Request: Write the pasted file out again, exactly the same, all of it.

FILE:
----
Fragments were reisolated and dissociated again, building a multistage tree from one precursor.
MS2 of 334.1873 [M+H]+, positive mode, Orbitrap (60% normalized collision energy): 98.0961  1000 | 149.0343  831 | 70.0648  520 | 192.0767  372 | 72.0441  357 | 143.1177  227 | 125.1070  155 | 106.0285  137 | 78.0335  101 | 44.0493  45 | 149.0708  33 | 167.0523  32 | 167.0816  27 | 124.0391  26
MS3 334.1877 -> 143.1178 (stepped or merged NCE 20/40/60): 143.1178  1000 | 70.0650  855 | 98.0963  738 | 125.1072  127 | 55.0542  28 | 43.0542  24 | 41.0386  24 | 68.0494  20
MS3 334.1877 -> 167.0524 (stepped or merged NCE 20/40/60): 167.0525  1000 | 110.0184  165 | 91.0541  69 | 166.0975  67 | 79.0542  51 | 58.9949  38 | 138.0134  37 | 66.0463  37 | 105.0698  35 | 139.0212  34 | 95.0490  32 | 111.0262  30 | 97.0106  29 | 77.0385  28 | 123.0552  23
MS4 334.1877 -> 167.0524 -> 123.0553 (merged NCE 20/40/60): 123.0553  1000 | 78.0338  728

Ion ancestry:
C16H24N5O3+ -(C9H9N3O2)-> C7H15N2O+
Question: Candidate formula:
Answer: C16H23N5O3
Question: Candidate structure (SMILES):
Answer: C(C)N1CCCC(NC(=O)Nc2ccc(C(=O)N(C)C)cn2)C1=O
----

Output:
Fragments were reisolated and dissociated again, building a multistage tree from one precursor.
MS2 of 334.1873 [M+H]+, positive mode, Orbitrap (60% normalized collision energy): 98.0961  1000 | 149.0343  831 | 70.0648  520 | 192.0767  372 | 72.0441  357 | 143.1177  227 | 125.1070  155 | 106.0285  137 | 78.0335  101 | 44.0493  45 | 149.0708  33 | 167.0523  32 | 167.0816  27 | 124.0391  26
MS3 334.1877 -> 143.1178 (stepped or merged NCE 20/40/60): 143.1178  1000 | 70.0650  855 | 98.0963  738 | 125.1072  127 | 55.0542  28 | 43.0542  24 | 41.0386  24 | 68.0494  20
MS3 334.1877 -> 167.0524 (stepped or merged NCE 20/40/60): 167.0525  1000 | 110.0184  165 | 91.0541  69 | 166.0975  67 | 79.0542  51 | 58.9949  38 | 138.0134  37 | 66.0463  37 | 105.0698  35 | 139.0212  34 | 95.0490  32 | 111.0262  30 | 97.0106  29 | 77.0385  28 | 123.0552  23
MS4 334.1877 -> 167.0524 -> 123.0553 (merged NCE 20/40/60): 123.0553  1000 | 78.0338  728

Ion ancestry:
C16H24N5O3+ -(C9H9N3O2)-> C7H15N2O+
Question: Candidate formula:
Answer: C16H23N5O3
Question: Candidate structure (SMILES):
Answer: C(C)N1CCCC(NC(=O)Nc2ccc(C(=O)N(C)C)cn2)C1=O